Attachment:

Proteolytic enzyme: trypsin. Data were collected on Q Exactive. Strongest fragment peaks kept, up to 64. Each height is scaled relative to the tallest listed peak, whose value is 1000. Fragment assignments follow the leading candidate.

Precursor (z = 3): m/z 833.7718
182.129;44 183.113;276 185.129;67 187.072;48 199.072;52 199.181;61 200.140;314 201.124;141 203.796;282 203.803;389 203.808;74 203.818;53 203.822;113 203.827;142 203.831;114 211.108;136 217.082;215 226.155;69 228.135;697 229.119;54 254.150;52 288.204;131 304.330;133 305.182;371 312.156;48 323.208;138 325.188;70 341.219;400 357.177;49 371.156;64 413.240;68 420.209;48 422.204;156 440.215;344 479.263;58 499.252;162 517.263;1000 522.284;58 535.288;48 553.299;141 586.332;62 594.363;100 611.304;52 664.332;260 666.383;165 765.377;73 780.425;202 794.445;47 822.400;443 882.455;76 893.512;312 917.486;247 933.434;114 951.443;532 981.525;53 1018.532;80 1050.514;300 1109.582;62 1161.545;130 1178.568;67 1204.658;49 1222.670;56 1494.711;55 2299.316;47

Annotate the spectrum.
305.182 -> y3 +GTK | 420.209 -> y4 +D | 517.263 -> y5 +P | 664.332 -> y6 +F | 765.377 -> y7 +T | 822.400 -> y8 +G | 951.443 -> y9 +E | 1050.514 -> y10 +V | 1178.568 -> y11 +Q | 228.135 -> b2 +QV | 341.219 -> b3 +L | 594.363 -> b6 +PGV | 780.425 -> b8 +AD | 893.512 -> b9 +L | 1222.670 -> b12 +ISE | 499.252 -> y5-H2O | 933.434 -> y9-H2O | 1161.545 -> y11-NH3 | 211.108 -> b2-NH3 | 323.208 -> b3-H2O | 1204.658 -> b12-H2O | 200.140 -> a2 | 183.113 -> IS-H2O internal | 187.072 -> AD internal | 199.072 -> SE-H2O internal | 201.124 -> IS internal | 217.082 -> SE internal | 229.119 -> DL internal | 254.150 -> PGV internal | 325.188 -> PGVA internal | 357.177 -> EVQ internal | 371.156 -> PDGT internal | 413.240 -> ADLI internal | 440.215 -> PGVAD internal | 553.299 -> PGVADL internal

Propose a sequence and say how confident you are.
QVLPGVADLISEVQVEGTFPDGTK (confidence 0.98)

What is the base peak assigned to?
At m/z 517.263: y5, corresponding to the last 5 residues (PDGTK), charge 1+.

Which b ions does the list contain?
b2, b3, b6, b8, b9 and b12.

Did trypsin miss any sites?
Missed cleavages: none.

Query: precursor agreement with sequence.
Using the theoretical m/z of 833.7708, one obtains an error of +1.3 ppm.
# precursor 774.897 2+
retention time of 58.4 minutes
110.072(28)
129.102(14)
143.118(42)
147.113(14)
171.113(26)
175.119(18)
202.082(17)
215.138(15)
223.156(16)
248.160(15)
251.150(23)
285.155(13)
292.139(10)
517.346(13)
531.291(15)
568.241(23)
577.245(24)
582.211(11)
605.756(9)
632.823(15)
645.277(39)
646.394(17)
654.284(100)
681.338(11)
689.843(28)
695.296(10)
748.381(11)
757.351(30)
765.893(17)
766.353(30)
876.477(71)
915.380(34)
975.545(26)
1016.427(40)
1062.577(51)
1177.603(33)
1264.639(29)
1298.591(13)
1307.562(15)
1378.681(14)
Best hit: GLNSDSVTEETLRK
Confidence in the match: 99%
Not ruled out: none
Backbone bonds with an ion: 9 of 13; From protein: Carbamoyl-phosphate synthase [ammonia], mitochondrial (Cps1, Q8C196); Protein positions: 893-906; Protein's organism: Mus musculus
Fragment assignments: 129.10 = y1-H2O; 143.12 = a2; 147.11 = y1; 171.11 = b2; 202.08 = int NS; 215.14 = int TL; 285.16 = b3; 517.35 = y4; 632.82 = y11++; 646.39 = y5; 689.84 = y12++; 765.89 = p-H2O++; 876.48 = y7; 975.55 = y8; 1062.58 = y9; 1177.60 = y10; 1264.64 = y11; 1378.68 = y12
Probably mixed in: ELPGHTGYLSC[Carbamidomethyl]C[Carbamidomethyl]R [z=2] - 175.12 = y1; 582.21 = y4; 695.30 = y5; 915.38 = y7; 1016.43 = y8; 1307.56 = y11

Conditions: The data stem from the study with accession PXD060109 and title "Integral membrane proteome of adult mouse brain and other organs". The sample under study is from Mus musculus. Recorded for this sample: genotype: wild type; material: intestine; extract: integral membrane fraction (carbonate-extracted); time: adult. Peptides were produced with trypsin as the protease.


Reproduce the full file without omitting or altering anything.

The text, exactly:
Proteolytic enzyme: trypsin. Data were collected on Q Exactive. Strongest fragment peaks kept, up to 64. Each height is scaled relative to the tallest listed peak, whose value is 1000. Fragment assignments follow the leading candidate.

Precursor (z = 3): m/z 833.7718
182.129;44 183.113;276 185.129;67 187.072;48 199.072;52 199.181;61 200.140;314 201.124;141 203.796;282 203.803;389 203.808;74 203.818;53 203.822;113 203.827;142 203.831;114 211.108;136 217.082;215 226.155;69 228.135;697 229.119;54 254.150;52 288.204;131 304.330;133 305.182;371 312.156;48 323.208;138 325.188;70 341.219;400 357.177;49 371.156;64 413.240;68 420.209;48 422.204;156 440.215;344 479.263;58 499.252;162 517.263;1000 522.284;58 535.288;48 553.299;141 586.332;62 594.363;100 611.304;52 664.332;260 666.383;165 765.377;73 780.425;202 794.445;47 822.400;443 882.455;76 893.512;312 917.486;247 933.434;114 951.443;532 981.525;53 1018.532;80 1050.514;300 1109.582;62 1161.545;130 1178.568;67 1204.658;49 1222.670;56 1494.711;55 2299.316;47

Annotate the spectrum.
305.182 -> y3 +GTK | 420.209 -> y4 +D | 517.263 -> y5 +P | 664.332 -> y6 +F | 765.377 -> y7 +T | 822.400 -> y8 +G | 951.443 -> y9 +E | 1050.514 -> y10 +V | 1178.568 -> y11 +Q | 228.135 -> b2 +QV | 341.219 -> b3 +L | 594.363 -> b6 +PGV | 780.425 -> b8 +AD | 893.512 -> b9 +L | 1222.670 -> b12 +ISE | 499.252 -> y5-H2O | 933.434 -> y9-H2O | 1161.545 -> y11-NH3 | 211.108 -> b2-NH3 | 323.208 -> b3-H2O | 1204.658 -> b12-H2O | 200.140 -> a2 | 183.113 -> IS-H2O internal | 187.072 -> AD internal | 199.072 -> SE-H2O internal | 201.124 -> IS internal | 217.082 -> SE internal | 229.119 -> DL internal | 254.150 -> PGV internal | 325.188 -> PGVA internal | 357.177 -> EVQ internal | 371.156 -> PDGT internal | 413.240 -> ADLI internal | 440.215 -> PGVAD internal | 553.299 -> PGVADL internal

Propose a sequence and say how confident you are.
QVLPGVADLISEVQVEGTFPDGTK (confidence 0.98)

What is the base peak assigned to?
At m/z 517.263: y5, corresponding to the last 5 residues (PDGTK), charge 1+.

Which b ions does the list contain?
b2, b3, b6, b8, b9 and b12.

Did trypsin miss any sites?
Missed cleavages: none.

Query: precursor agreement with sequence.
Using the theoretical m/z of 833.7708, one obtains an error of +1.3 ppm.
# precursor 774.897 2+
retention time of 58.4 minutes
110.072(28)
129.102(14)
143.118(42)
147.113(14)
171.113(26)
175.119(18)
202.082(17)
215.138(15)
223.156(16)
248.160(15)
251.150(23)
285.155(13)
292.139(10)
517.346(13)
531.291(15)
568.241(23)
577.245(24)
582.211(11)
605.756(9)
632.823(15)
645.277(39)
646.394(17)
654.284(100)
681.338(11)
689.843(28)
695.296(10)
748.381(11)
757.351(30)
765.893(17)
766.353(30)
876.477(71)
915.380(34)
975.545(26)
1016.427(40)
1062.577(51)
1177.603(33)
1264.639(29)
1298.591(13)
1307.562(15)
1378.681(14)
Best hit: GLNSDSVTEETLRK
Confidence in the match: 99%
Not ruled out: none
Backbone bonds with an ion: 9 of 13; From protein: Carbamoyl-phosphate synthase [ammonia], mitochondrial (Cps1, Q8C196); Protein positions: 893-906; Protein's organism: Mus musculus
Fragment assignments: 129.10 = y1-H2O; 143.12 = a2; 147.11 = y1; 171.11 = b2; 202.08 = int NS; 215.14 = int TL; 285.16 = b3; 517.35 = y4; 632.82 = y11++; 646.39 = y5; 689.84 = y12++; 765.89 = p-H2O++; 876.48 = y7; 975.55 = y8; 1062.58 = y9; 1177.60 = y10; 1264.64 = y11; 1378.68 = y12
Probably mixed in: ELPGHTGYLSC[Carbamidomethyl]C[Carbamidomethyl]R [z=2] - 175.12 = y1; 582.21 = y4; 695.30 = y5; 915.38 = y7; 1016.43 = y8; 1307.56 = y11

Conditions: The data stem from the study with accession PXD060109 and title "Integral membrane proteome of adult mouse brain and other organs". The sample under study is from Mus musculus. Recorded for this sample: genotype: wild type; material: intestine; extract: integral membrane fraction (carbonate-extracted); time: adult. Peptides were produced with trypsin as the protease.